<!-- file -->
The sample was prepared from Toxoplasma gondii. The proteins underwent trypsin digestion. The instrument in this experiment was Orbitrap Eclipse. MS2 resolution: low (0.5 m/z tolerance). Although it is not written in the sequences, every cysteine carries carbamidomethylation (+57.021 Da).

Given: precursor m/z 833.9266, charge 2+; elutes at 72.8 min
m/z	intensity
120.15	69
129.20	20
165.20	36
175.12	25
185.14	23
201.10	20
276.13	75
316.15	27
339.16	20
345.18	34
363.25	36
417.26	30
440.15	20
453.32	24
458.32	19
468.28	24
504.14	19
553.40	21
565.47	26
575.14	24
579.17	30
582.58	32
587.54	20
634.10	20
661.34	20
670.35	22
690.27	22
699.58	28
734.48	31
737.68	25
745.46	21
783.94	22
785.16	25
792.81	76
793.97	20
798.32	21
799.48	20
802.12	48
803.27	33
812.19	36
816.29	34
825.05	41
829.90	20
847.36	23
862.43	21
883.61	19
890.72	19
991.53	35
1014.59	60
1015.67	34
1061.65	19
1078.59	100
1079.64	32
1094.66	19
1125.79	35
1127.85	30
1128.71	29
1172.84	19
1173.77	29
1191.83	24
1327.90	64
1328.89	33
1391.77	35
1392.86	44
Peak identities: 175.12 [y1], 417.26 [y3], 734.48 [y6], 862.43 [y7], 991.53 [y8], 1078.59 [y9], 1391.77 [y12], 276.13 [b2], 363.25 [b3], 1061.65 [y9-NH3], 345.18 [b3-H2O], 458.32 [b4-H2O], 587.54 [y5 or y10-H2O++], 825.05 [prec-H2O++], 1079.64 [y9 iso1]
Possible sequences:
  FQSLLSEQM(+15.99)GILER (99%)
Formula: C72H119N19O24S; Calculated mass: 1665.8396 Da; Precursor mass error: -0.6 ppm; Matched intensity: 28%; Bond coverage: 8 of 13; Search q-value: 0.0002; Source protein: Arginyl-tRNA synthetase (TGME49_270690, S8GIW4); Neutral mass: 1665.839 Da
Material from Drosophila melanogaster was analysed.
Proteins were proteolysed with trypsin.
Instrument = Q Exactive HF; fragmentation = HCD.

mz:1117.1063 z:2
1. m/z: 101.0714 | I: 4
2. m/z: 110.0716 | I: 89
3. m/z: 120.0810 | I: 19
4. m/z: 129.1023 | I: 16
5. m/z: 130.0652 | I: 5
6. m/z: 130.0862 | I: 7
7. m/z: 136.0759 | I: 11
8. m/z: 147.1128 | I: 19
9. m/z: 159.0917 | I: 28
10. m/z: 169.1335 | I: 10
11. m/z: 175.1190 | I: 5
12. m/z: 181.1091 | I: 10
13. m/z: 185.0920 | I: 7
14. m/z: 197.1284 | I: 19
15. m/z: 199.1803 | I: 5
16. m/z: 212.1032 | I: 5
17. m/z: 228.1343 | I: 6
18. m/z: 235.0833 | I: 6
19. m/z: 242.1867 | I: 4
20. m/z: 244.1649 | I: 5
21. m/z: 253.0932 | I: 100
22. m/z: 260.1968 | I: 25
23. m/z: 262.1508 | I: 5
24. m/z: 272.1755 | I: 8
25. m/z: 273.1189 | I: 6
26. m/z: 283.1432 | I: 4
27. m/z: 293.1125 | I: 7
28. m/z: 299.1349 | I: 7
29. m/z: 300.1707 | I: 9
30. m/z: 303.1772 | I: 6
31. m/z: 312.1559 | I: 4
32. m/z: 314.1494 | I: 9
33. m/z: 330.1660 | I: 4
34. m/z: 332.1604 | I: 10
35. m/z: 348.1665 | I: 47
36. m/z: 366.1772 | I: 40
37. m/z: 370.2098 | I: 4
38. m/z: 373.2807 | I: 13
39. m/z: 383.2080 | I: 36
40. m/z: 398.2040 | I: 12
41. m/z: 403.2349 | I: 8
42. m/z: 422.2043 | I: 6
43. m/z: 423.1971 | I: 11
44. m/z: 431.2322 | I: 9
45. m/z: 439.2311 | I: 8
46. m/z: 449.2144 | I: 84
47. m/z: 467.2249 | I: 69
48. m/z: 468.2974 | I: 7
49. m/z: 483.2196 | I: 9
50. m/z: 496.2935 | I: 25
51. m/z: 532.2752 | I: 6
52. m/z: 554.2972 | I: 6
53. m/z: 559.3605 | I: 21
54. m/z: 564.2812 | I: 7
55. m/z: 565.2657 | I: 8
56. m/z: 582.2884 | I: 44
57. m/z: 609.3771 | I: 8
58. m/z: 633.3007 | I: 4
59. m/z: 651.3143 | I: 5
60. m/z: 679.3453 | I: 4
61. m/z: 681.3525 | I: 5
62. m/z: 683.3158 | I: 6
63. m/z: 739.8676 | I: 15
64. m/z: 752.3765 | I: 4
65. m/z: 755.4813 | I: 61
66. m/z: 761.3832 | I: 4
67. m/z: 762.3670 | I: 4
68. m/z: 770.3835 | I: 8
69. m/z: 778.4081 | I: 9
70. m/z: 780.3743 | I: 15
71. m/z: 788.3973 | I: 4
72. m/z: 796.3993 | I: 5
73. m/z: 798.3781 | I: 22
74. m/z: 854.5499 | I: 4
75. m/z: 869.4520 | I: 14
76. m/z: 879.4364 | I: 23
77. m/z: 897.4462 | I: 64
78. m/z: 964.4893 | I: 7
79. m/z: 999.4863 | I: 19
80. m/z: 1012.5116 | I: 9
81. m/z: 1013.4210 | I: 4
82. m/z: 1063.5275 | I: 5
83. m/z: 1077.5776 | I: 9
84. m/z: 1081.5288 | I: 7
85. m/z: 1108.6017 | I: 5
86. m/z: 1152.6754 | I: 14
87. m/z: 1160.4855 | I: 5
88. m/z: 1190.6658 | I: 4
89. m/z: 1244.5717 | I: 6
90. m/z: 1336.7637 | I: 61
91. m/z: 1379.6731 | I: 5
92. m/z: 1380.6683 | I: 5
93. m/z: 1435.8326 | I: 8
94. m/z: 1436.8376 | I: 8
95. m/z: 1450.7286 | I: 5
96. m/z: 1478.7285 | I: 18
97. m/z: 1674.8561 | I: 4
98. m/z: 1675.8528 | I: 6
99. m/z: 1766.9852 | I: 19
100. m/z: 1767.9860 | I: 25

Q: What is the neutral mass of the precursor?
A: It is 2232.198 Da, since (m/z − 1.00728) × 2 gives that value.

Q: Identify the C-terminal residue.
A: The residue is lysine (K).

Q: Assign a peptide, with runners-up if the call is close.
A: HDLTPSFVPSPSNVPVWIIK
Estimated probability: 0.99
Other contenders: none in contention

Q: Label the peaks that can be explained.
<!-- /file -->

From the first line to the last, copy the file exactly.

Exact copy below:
The sample was prepared from Toxoplasma gondii. The proteins underwent trypsin digestion. The instrument in this experiment was Orbitrap Eclipse. MS2 resolution: low (0.5 m/z tolerance). Although it is not written in the sequences, every cysteine carries carbamidomethylation (+57.021 Da).

Given: precursor m/z 833.9266, charge 2+; elutes at 72.8 min
m/z	intensity
120.15	69
129.20	20
165.20	36
175.12	25
185.14	23
201.10	20
276.13	75
316.15	27
339.16	20
345.18	34
363.25	36
417.26	30
440.15	20
453.32	24
458.32	19
468.28	24
504.14	19
553.40	21
565.47	26
575.14	24
579.17	30
582.58	32
587.54	20
634.10	20
661.34	20
670.35	22
690.27	22
699.58	28
734.48	31
737.68	25
745.46	21
783.94	22
785.16	25
792.81	76
793.97	20
798.32	21
799.48	20
802.12	48
803.27	33
812.19	36
816.29	34
825.05	41
829.90	20
847.36	23
862.43	21
883.61	19
890.72	19
991.53	35
1014.59	60
1015.67	34
1061.65	19
1078.59	100
1079.64	32
1094.66	19
1125.79	35
1127.85	30
1128.71	29
1172.84	19
1173.77	29
1191.83	24
1327.90	64
1328.89	33
1391.77	35
1392.86	44
Peak identities: 175.12 [y1], 417.26 [y3], 734.48 [y6], 862.43 [y7], 991.53 [y8], 1078.59 [y9], 1391.77 [y12], 276.13 [b2], 363.25 [b3], 1061.65 [y9-NH3], 345.18 [b3-H2O], 458.32 [b4-H2O], 587.54 [y5 or y10-H2O++], 825.05 [prec-H2O++], 1079.64 [y9 iso1]
Possible sequences:
  FQSLLSEQM(+15.99)GILER (99%)
Formula: C72H119N19O24S; Calculated mass: 1665.8396 Da; Precursor mass error: -0.6 ppm; Matched intensity: 28%; Bond coverage: 8 of 13; Search q-value: 0.0002; Source protein: Arginyl-tRNA synthetase (TGME49_270690, S8GIW4); Neutral mass: 1665.839 Da
Material from Drosophila melanogaster was analysed.
Proteins were proteolysed with trypsin.
Instrument = Q Exactive HF; fragmentation = HCD.

mz:1117.1063 z:2
1. m/z: 101.0714 | I: 4
2. m/z: 110.0716 | I: 89
3. m/z: 120.0810 | I: 19
4. m/z: 129.1023 | I: 16
5. m/z: 130.0652 | I: 5
6. m/z: 130.0862 | I: 7
7. m/z: 136.0759 | I: 11
8. m/z: 147.1128 | I: 19
9. m/z: 159.0917 | I: 28
10. m/z: 169.1335 | I: 10
11. m/z: 175.1190 | I: 5
12. m/z: 181.1091 | I: 10
13. m/z: 185.0920 | I: 7
14. m/z: 197.1284 | I: 19
15. m/z: 199.1803 | I: 5
16. m/z: 212.1032 | I: 5
17. m/z: 228.1343 | I: 6
18. m/z: 235.0833 | I: 6
19. m/z: 242.1867 | I: 4
20. m/z: 244.1649 | I: 5
21. m/z: 253.0932 | I: 100
22. m/z: 260.1968 | I: 25
23. m/z: 262.1508 | I: 5
24. m/z: 272.1755 | I: 8
25. m/z: 273.1189 | I: 6
26. m/z: 283.1432 | I: 4
27. m/z: 293.1125 | I: 7
28. m/z: 299.1349 | I: 7
29. m/z: 300.1707 | I: 9
30. m/z: 303.1772 | I: 6
31. m/z: 312.1559 | I: 4
32. m/z: 314.1494 | I: 9
33. m/z: 330.1660 | I: 4
34. m/z: 332.1604 | I: 10
35. m/z: 348.1665 | I: 47
36. m/z: 366.1772 | I: 40
37. m/z: 370.2098 | I: 4
38. m/z: 373.2807 | I: 13
39. m/z: 383.2080 | I: 36
40. m/z: 398.2040 | I: 12
41. m/z: 403.2349 | I: 8
42. m/z: 422.2043 | I: 6
43. m/z: 423.1971 | I: 11
44. m/z: 431.2322 | I: 9
45. m/z: 439.2311 | I: 8
46. m/z: 449.2144 | I: 84
47. m/z: 467.2249 | I: 69
48. m/z: 468.2974 | I: 7
49. m/z: 483.2196 | I: 9
50. m/z: 496.2935 | I: 25
51. m/z: 532.2752 | I: 6
52. m/z: 554.2972 | I: 6
53. m/z: 559.3605 | I: 21
54. m/z: 564.2812 | I: 7
55. m/z: 565.2657 | I: 8
56. m/z: 582.2884 | I: 44
57. m/z: 609.3771 | I: 8
58. m/z: 633.3007 | I: 4
59. m/z: 651.3143 | I: 5
60. m/z: 679.3453 | I: 4
61. m/z: 681.3525 | I: 5
62. m/z: 683.3158 | I: 6
63. m/z: 739.8676 | I: 15
64. m/z: 752.3765 | I: 4
65. m/z: 755.4813 | I: 61
66. m/z: 761.3832 | I: 4
67. m/z: 762.3670 | I: 4
68. m/z: 770.3835 | I: 8
69. m/z: 778.4081 | I: 9
70. m/z: 780.3743 | I: 15
71. m/z: 788.3973 | I: 4
72. m/z: 796.3993 | I: 5
73. m/z: 798.3781 | I: 22
74. m/z: 854.5499 | I: 4
75. m/z: 869.4520 | I: 14
76. m/z: 879.4364 | I: 23
77. m/z: 897.4462 | I: 64
78. m/z: 964.4893 | I: 7
79. m/z: 999.4863 | I: 19
80. m/z: 1012.5116 | I: 9
81. m/z: 1013.4210 | I: 4
82. m/z: 1063.5275 | I: 5
83. m/z: 1077.5776 | I: 9
84. m/z: 1081.5288 | I: 7
85. m/z: 1108.6017 | I: 5
86. m/z: 1152.6754 | I: 14
87. m/z: 1160.4855 | I: 5
88. m/z: 1190.6658 | I: 4
89. m/z: 1244.5717 | I: 6
90. m/z: 1336.7637 | I: 61
91. m/z: 1379.6731 | I: 5
92. m/z: 1380.6683 | I: 5
93. m/z: 1435.8326 | I: 8
94. m/z: 1436.8376 | I: 8
95. m/z: 1450.7286 | I: 5
96. m/z: 1478.7285 | I: 18
97. m/z: 1674.8561 | I: 4
98. m/z: 1675.8528 | I: 6
99. m/z: 1766.9852 | I: 19
100. m/z: 1767.9860 | I: 25

Q: What is the neutral mass of the precursor?
A: It is 2232.198 Da, since (m/z − 1.00728) × 2 gives that value.

Q: Identify the C-terminal residue.
A: The residue is lysine (K).

Q: Assign a peptide, with runners-up if the call is close.
A: HDLTPSFVPSPSNVPVWIIK
Estimated probability: 0.99
Other contenders: none in contention

Q: Label the peaks that can be explained.